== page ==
Aditya Bhasin’s Rajasthan Roots Is A band taking village folk tunes to global music audience.
Much as he dislikes the name ‘folk fusion’ for the genre of music he literally pioneered in India, Aditya Bhasin, band member and founder of Rajasthan Roots, humbly boxes his own music in the genre while talking about the band. He understands he has to let everyone make sense of why he and his fellow band members started introducing guitar and drum frequencies to traditional folk music from Rajasthan. When they started their band in 2005, people had forgotten the power and beauty of indigenous folk music in India. “Folk music is generally high pitched. Layering it with warmer tones created a sound which was appreciated, and people could connect with it”, he says nonchalantly. Having introduced the Morchang Studio that made live recordings of songs even before Coke Studio had launched, Aditya is grateful for his success, although he feels he is not even halfway to where he wants to go.
It all began for Aditya when as a child, he would borrow his father’s tape recorder to record songs he had made. That he would grow up to live his childhood passion in working capacity was not something he had envisioned for himself back then. For several years, he had chosen to make hotel management his career and was satisfied with his life - travelling and being a part of different hotel chains in the country. And then he met John Singh, his inspiration, to explore the musical lineages of Rajasthan. This chance meeting changed the course of his life. The next day, Aditya quit his job in Delhi, packed his bags, and drove back to Jaipur. He didn’t even call John until two days later. And then, John himself asked Aditya to join him in his quest to take talent from Rajasthan to global heights. John believed, and Aditya was convinced as well, that the musical potential of Rajasthan equals to that of Africa, where genres such as African blues were pioneered. They had a dream that one day, the desert state of Rajasthan would produce shining examples of groundbreaking musical departures from the conventional and the mainstream.
Tryst with Rajasthan
In his travels to villages in Rajasthan with John, Aditya discovered some amazing talent and musical content, spread out most ordinarily in the everyday of the desert land. He met the extraordinary Bhanwari Devi sitting under the shade of a tree, undiscovered and content with her lot in the world. Still elsewhere, he witnessed other-worldly performances where cobras danced to music played by folk artists. Such was the range and plethora of talent that he encountered in his tryst with the desert.
He knows he hasn’t even touched midway in his journey with his band, Rajasthan Roots, even though the band itself has done hundreds of gigs abroad and thousands in the country, with some of the best musical talents that the world has to offer. All the members of the band have unique individual identities as artists. They all come together to make the core of the band. Kutle Khan, Nathoo Lal Solanki, and Bismillah Khan are all familiar names to music lovers who form the roots of the band.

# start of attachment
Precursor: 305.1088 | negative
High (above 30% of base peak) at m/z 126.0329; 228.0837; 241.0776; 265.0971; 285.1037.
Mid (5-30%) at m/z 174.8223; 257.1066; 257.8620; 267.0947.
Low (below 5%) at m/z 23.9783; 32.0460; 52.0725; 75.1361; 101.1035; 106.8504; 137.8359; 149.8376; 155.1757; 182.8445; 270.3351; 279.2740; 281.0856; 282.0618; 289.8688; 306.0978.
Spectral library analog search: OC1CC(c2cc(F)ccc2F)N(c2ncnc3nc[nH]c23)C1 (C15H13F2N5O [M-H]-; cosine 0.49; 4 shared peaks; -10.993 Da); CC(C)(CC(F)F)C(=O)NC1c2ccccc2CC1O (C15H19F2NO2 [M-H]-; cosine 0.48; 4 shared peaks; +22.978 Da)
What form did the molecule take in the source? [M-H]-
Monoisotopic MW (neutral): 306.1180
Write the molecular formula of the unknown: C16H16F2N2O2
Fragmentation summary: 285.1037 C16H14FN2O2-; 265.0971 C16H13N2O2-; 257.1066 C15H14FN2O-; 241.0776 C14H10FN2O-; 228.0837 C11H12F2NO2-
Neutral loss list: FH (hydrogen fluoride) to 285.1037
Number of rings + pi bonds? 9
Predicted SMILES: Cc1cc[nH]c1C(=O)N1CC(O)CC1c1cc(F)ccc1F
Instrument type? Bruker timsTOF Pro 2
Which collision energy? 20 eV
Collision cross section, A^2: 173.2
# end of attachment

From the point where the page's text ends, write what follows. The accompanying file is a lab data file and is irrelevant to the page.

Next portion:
Rooted to the Future
Even though the band has made innumerable songs, it is yet to produce an album. For now, Aditya is satisfied living in the moment. Exploring, collaborating, and performing keeps him invigorated and alive. Rajasthan Roots also has to go to perform at wedding extravaganzas in Rajasthan. Aditya calls these patrons at the weddings the new jajmaans of the music community. “In the olden days, music communities would dedicate their entire performances to the jajmaans. These jajmaans were either the warrior or the land-owning communities in villages, and they patronized the particular music community’s art form. As a result, the folk artists would sing entire histories of the jajmaan communities at weddings and occasions”.
His only contention with the modern rendition of folk artists performing at weddings is that it has become extremely commercialized. Gone are the various other exchanges between communities, the nourishment of folk music, and the appreciation of art forms. The only value in a wedding transaction that now exists in money, which to Aditya, is the drawback of what could potentially be a thriving practice if there was some return to the older forms of jajmaan patronage.
Back to the Lab
Nevertheless, Aditya is optimistic about the future of music from Rajasthan, and his Rajasthan Root’s role in bringing forth a new wave of musical traditions in the country. “It’s all about timing though”, he says. When the time is right, we hope to see a whole lot more of Aditya and his core team, pioneering their way to Aditya’s vision of taking this music to the scales of immortality. Till then, he lives a quiet life away from the din and noise of the city somewhere close to Jaipur, content yet ambitious, all at once.
When the time is right then.